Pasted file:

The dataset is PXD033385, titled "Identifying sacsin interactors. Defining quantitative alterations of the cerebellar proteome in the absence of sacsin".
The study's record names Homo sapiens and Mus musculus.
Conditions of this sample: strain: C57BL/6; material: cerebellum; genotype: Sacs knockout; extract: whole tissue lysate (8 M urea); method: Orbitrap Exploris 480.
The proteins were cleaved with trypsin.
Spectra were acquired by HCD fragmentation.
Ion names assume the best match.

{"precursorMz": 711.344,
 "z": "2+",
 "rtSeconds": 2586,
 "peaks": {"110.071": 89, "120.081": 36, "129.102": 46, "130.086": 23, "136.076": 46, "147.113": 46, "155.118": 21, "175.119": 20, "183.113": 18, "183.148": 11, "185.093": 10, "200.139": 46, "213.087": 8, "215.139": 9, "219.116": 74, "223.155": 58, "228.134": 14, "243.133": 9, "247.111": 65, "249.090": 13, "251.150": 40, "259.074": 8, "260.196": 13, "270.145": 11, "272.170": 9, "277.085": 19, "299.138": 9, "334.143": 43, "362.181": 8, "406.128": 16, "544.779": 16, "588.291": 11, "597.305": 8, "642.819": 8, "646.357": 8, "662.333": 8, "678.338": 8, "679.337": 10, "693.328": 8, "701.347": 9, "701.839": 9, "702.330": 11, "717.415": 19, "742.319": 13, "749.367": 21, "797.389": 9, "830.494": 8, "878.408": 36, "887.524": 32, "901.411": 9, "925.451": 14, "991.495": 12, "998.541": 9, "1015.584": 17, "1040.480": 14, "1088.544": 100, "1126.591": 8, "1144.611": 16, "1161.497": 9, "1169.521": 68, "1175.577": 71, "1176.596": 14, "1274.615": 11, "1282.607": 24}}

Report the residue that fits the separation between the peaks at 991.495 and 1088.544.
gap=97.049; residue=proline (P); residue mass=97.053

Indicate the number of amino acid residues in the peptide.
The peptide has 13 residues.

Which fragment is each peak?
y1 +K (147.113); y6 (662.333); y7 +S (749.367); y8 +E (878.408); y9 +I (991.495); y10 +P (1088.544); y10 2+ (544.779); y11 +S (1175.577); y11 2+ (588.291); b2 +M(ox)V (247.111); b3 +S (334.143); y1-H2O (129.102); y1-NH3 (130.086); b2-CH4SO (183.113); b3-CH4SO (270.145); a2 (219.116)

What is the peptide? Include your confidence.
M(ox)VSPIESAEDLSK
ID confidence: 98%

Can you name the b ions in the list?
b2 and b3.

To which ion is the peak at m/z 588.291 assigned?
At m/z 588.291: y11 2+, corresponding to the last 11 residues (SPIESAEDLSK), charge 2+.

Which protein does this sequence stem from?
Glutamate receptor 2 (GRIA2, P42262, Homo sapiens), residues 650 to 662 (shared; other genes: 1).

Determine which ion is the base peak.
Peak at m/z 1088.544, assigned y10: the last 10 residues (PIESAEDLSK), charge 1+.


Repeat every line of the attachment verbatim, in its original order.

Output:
The dataset is PXD033385, titled "Identifying sacsin interactors. Defining quantitative alterations of the cerebellar proteome in the absence of sacsin".
The study's record names Homo sapiens and Mus musculus.
Conditions of this sample: strain: C57BL/6; material: cerebellum; genotype: Sacs knockout; extract: whole tissue lysate (8 M urea); method: Orbitrap Exploris 480.
The proteins were cleaved with trypsin.
Spectra were acquired by HCD fragmentation.
Ion names assume the best match.

{"precursorMz": 711.344,
 "z": "2+",
 "rtSeconds": 2586,
 "peaks": {"110.071": 89, "120.081": 36, "129.102": 46, "130.086": 23, "136.076": 46, "147.113": 46, "155.118": 21, "175.119": 20, "183.113": 18, "183.148": 11, "185.093": 10, "200.139": 46, "213.087": 8, "215.139": 9, "219.116": 74, "223.155": 58, "228.134": 14, "243.133": 9, "247.111": 65, "249.090": 13, "251.150": 40, "259.074": 8, "260.196": 13, "270.145": 11, "272.170": 9, "277.085": 19, "299.138": 9, "334.143": 43, "362.181": 8, "406.128": 16, "544.779": 16, "588.291": 11, "597.305": 8, "642.819": 8, "646.357": 8, "662.333": 8, "678.338": 8, "679.337": 10, "693.328": 8, "701.347": 9, "701.839": 9, "702.330": 11, "717.415": 19, "742.319": 13, "749.367": 21, "797.389": 9, "830.494": 8, "878.408": 36, "887.524": 32, "901.411": 9, "925.451": 14, "991.495": 12, "998.541": 9, "1015.584": 17, "1040.480": 14, "1088.544": 100, "1126.591": 8, "1144.611": 16, "1161.497": 9, "1169.521": 68, "1175.577": 71, "1176.596": 14, "1274.615": 11, "1282.607": 24}}

Report the residue that fits the separation between the peaks at 991.495 and 1088.544.
gap=97.049; residue=proline (P); residue mass=97.053

Indicate the number of amino acid residues in the peptide.
The peptide has 13 residues.

Which fragment is each peak?
y1 +K (147.113); y6 (662.333); y7 +S (749.367); y8 +E (878.408); y9 +I (991.495); y10 +P (1088.544); y10 2+ (544.779); y11 +S (1175.577); y11 2+ (588.291); b2 +M(ox)V (247.111); b3 +S (334.143); y1-H2O (129.102); y1-NH3 (130.086); b2-CH4SO (183.113); b3-CH4SO (270.145); a2 (219.116)

What is the peptide? Include your confidence.
M(ox)VSPIESAEDLSK
ID confidence: 98%

Can you name the b ions in the list?
b2 and b3.

To which ion is the peak at m/z 588.291 assigned?
At m/z 588.291: y11 2+, corresponding to the last 11 residues (SPIESAEDLSK), charge 2+.

Which protein does this sequence stem from?
Glutamate receptor 2 (GRIA2, P42262, Homo sapiens), residues 650 to 662 (shared; other genes: 1).

Determine which ion is the base peak.
Peak at m/z 1088.544, assigned y10: the last 10 residues (PIESAEDLSK), charge 1+.